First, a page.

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Can luxury watches save the world? By James Dowling

By Sarah Jayne Potter   |   4 minute read

Panerai Submersible

For decades, the most well-known slogan in the watch industry came from Rolex: ‘Men who guide the destinies of the world wear Rolex.’ But no longer. The most famous slogan now belongs to Patek, whose adverts all bear the legend, ‘You never actually own a Patek Philippe. You merely look after it for the next generation.’ The slogan emphasises something watch collectors have known for ever: with proper care, watches last a very, very long time.

Historically, watches were given, not bought, and the occasion of the gift was something worth celebrating. Not only was the watch treasured as a memento of the occasion, but it was likely to be the only watch that the owner possessed. Also, watches were heirlooms, passed down – like in the Patek advert – from one generation to the next.


All of this was only possible because watches are, unlike many purchases, extremely long­lived. This means that a good watch is much more than an expensive luxury. It is also one of the ‘greenest’ purchases you can make. Let me explain …


Firstly, a mechanical watch, whether hand-wound or automatic, uses no batteries, thus avoiding a major source of pollution. Secondly, most good watches come from Switzerland, where the workshops which produce them are powered by renewable electricity, for the most part. The mountains and rivers of Switzerland produce almost two thirds of that nation’s electricity, while fossil fuel makes up an almost infinitesimal 2.5 percent.


Thirdly, the factories themselves are masters of recycling: for example, at the Les Acacias factory of Rolex, the water used in the factory is filtered and used to irrigate the plants and herbs on the roof garden, which are then used in the factory’s dining rooms. Fourthly, because the components and the watches themselves are actually quite small in scale, there isn’t a great deal of waste produced considering the size of the factories, and as the components are all metal, the waste produced during manufacture is recyclable.


A good example of this metal recycling can be seen in the Panerai Submersible Mike Horn watch, where the titanium case is made from recycled titanium and the strap (believe it or not) is made from three recycled plastic soft drink bottles. Other brands take their commitment to environmental awareness even further, by sponsoring environmental projects. Oris has produced a limited edition of its Aquis diver’s watch dedicated to research into the habits of the hammerhead shark, while Blancpain, maker of the iconic Fifty Fathoms diving watch, has also shown a long-term commitment to the preservation of the oceans.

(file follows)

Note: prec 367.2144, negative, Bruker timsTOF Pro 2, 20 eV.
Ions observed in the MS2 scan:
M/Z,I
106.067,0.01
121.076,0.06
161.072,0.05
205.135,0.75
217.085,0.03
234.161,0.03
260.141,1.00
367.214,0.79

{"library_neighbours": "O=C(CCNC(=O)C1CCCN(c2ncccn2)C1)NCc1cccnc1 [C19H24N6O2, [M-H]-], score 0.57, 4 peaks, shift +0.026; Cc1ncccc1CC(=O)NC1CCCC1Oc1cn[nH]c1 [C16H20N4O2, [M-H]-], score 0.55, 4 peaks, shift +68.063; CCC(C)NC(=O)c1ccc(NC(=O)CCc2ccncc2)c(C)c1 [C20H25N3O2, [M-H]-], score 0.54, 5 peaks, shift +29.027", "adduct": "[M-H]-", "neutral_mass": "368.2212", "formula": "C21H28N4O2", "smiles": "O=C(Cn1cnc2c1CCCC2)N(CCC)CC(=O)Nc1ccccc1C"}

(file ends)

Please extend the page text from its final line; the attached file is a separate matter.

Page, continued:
For almost 30 years, the Audemars Piguet Foundation has poured funds into forest conservation. For a brand whose most famous watch, the Royal Oak, is named after a tree, this seems rather appropriate. However, forest conservation is about much more than just saving the rainforest: the AP Foundation has funded the preservation of mangrove swamps, replanted saplings in areas of southern France ravaged by wildfires, and even funded research on a 40-acre area of woodland in the Bronx. Sometimes, the tiniest of gestures can have a great impact. Girard-Perregaux, as part of the Kering empire, has signed up to all of the responsible commitments expected of a firm in the luxury industry, but they have also installed several beehives in the gardens of the company’s HQ. The recent massive decline in the bee population concerns scientists and farmers equally, making G-P’s initiative truly welcome.


The Charles Darwin Foundation is dedicated to preserving the natural flora and fauna of the Galapagos Islands, and IWC is one of the foundation’s leading sponsors. The purchase of any of their Galapagos Edition watches directly benefits the foundation. IWC has also become the first Swiss luxury watch brand to sign up to the Global Reporting Initiative standard. This provides an internationally agreed standard by which to judge a company’s sustainability. IWC’s first report was in 2018, and in the two years since it has achieved seven of the eight targets. The one outstanding has been added to a new set of eight targets, which it is dedicated to meeting by 2022.


A good Swiss watch is much more than a luxury item – it is an enduring product, manufactured ecologically, by companies who have worldwide environmental commitments. It may cross your mind, as you strap it on your wrist for the first time, that you have just made an ecologically sound purchase. Congratulations.


CREDIT: James Dowling writes for The Telegraph and Rolex’s in-house magazine.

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